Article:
Winquist, J. R., & Larson, J. R., Jr. (1998). Information pooling:
When it impacts group decision making. Journal of Personality and
Social Psychology, 74, 371-377.
Abstract. Three-person groups decided which of 2 professors was
the one nominated for a teaching award. Prior to discussion, half of
the information available for this decision was given to every group member
(shared information), whereas the rest was evenly divided among them (unshared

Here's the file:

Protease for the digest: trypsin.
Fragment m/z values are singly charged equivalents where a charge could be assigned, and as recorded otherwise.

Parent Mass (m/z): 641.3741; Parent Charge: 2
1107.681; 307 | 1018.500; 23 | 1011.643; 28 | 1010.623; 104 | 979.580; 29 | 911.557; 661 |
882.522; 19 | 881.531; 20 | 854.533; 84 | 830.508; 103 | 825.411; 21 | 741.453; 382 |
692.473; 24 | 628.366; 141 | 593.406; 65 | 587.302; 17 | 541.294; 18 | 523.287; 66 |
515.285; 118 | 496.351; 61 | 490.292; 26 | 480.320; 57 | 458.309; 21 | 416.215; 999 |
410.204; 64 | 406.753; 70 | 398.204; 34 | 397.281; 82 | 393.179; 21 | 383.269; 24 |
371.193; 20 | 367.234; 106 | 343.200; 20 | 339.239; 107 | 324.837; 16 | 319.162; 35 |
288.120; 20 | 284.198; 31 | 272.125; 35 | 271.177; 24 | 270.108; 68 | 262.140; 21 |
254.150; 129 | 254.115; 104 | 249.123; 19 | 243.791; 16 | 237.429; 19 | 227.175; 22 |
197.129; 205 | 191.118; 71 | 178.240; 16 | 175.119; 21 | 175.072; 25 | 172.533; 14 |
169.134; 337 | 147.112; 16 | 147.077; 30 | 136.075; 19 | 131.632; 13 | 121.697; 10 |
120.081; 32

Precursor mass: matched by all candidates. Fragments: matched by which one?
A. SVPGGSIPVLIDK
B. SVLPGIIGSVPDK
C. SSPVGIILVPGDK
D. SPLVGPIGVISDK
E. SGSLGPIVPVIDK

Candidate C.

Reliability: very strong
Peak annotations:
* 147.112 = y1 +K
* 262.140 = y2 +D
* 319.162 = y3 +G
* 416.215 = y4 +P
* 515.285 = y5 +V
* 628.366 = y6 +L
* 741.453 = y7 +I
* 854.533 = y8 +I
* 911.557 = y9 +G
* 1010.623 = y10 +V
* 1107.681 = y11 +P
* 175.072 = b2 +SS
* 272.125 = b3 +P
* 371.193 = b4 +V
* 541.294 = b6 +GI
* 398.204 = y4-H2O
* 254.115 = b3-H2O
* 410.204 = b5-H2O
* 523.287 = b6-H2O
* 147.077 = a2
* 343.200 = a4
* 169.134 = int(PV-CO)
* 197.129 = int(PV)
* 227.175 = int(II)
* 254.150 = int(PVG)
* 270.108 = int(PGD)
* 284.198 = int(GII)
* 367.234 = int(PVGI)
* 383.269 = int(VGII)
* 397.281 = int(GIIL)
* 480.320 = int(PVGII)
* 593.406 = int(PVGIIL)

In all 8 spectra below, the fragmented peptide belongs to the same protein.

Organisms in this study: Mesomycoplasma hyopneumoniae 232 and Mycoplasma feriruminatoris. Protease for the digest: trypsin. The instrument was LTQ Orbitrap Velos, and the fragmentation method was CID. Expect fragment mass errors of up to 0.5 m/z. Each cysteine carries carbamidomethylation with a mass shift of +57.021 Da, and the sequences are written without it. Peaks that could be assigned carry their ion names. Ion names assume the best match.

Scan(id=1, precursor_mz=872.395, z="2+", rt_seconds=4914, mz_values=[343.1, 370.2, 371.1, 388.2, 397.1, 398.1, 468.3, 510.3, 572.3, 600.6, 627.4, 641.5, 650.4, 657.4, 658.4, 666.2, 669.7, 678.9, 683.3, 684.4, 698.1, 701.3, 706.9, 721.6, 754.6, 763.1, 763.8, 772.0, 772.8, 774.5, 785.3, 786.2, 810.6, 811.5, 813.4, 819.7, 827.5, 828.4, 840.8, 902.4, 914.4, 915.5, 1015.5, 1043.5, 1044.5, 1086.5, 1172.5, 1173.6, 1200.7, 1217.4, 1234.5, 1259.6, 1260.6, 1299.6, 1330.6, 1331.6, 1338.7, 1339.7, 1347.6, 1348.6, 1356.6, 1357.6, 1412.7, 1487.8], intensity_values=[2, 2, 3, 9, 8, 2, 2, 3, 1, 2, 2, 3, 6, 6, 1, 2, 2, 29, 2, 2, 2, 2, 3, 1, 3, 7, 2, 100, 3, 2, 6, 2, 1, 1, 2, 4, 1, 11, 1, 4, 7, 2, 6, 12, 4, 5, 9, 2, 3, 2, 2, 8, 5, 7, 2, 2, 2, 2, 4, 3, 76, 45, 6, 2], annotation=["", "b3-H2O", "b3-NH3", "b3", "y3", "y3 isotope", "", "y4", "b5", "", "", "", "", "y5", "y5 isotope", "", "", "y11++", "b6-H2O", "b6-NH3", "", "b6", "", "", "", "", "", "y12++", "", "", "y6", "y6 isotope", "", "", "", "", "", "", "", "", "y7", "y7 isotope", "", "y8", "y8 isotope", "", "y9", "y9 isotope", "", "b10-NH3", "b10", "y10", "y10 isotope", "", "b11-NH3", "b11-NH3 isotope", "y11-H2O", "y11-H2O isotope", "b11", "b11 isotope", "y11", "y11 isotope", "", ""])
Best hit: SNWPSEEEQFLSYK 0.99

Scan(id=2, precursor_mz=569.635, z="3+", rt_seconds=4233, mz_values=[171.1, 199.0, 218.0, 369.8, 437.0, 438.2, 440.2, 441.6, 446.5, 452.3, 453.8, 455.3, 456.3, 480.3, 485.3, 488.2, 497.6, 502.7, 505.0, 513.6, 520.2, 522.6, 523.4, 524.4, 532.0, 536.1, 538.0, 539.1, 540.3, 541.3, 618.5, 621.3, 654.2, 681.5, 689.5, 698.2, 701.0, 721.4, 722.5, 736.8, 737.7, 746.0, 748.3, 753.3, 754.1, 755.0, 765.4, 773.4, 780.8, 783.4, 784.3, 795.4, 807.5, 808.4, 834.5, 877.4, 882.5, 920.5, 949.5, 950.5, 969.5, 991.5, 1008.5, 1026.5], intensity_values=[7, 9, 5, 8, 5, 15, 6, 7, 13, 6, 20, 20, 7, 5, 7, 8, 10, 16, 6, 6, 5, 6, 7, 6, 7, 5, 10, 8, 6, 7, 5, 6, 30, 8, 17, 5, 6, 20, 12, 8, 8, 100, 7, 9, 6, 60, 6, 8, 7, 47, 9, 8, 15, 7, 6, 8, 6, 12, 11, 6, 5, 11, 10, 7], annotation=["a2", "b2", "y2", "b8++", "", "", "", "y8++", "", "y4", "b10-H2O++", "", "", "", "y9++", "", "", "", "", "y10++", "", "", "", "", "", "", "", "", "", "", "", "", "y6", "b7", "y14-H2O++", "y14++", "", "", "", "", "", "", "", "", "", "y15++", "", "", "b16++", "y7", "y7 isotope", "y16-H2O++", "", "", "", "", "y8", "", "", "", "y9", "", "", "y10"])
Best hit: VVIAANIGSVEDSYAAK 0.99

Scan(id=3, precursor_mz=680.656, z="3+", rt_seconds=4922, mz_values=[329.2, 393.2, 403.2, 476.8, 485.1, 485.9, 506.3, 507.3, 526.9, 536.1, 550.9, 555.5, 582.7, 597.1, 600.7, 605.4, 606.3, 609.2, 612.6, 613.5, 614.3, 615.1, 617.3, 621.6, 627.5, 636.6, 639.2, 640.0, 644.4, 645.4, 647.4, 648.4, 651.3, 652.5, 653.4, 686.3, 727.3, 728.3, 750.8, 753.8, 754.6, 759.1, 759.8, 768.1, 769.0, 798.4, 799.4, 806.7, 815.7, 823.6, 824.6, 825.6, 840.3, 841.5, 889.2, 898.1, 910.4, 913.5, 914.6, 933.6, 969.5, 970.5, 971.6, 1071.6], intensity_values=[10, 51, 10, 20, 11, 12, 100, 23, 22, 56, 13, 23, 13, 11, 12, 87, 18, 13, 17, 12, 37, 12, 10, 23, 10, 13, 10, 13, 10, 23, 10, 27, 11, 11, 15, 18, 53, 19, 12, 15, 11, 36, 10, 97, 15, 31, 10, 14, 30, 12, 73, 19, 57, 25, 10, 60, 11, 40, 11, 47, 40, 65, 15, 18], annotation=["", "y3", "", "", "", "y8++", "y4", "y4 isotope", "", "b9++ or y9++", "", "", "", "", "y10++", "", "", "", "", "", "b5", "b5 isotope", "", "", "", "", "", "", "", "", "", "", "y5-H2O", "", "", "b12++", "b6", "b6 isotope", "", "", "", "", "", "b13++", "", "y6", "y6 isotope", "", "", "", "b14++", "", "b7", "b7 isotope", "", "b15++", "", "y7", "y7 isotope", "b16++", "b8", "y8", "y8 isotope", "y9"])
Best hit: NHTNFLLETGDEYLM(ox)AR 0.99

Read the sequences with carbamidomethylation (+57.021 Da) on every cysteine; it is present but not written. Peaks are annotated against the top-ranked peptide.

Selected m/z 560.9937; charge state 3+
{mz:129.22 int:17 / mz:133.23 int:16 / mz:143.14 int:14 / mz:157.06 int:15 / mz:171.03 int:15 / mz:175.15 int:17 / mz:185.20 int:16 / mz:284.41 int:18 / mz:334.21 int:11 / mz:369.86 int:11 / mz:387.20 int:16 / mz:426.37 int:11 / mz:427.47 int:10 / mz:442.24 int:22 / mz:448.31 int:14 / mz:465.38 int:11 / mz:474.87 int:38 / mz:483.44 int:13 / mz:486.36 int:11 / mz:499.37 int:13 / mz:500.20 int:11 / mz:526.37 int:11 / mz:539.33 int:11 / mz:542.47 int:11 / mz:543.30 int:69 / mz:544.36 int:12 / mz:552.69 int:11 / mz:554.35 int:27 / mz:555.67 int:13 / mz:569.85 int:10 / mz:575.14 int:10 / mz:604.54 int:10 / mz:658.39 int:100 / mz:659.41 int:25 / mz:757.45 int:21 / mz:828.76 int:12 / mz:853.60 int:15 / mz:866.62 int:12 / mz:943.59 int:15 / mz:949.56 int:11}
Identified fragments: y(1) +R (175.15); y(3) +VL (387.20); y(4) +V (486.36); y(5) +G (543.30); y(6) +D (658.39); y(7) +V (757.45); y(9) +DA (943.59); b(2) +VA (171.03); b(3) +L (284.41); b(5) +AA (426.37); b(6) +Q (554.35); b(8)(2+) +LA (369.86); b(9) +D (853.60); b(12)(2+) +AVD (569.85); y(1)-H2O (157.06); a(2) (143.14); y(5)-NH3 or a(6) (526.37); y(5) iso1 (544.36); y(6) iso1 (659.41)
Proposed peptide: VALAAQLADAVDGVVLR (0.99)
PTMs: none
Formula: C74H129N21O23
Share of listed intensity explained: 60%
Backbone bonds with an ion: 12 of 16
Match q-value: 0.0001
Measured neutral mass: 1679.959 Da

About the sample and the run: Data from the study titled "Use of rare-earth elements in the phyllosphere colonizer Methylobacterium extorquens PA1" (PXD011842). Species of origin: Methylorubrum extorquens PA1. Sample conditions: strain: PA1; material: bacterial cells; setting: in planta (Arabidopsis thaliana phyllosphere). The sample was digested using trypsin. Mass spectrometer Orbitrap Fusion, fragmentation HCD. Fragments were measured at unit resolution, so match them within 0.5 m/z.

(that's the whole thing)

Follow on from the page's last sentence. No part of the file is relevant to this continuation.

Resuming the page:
information). Further, this information was distributed in such a way
that the correct choice was not obvious to members prior to discussion.
As predicted, discussion focused more on members' shared than unshared information.
However, decision quality was affected only by the amount of unshared information
discussed, and by member's pre-discussion choice preferences. The amount
of shared information discussed did not affect decision quality. These
results suggest a dual-process model of how the pre-discussion distribution
of decision-relevant information impacts group decision making effectiveness.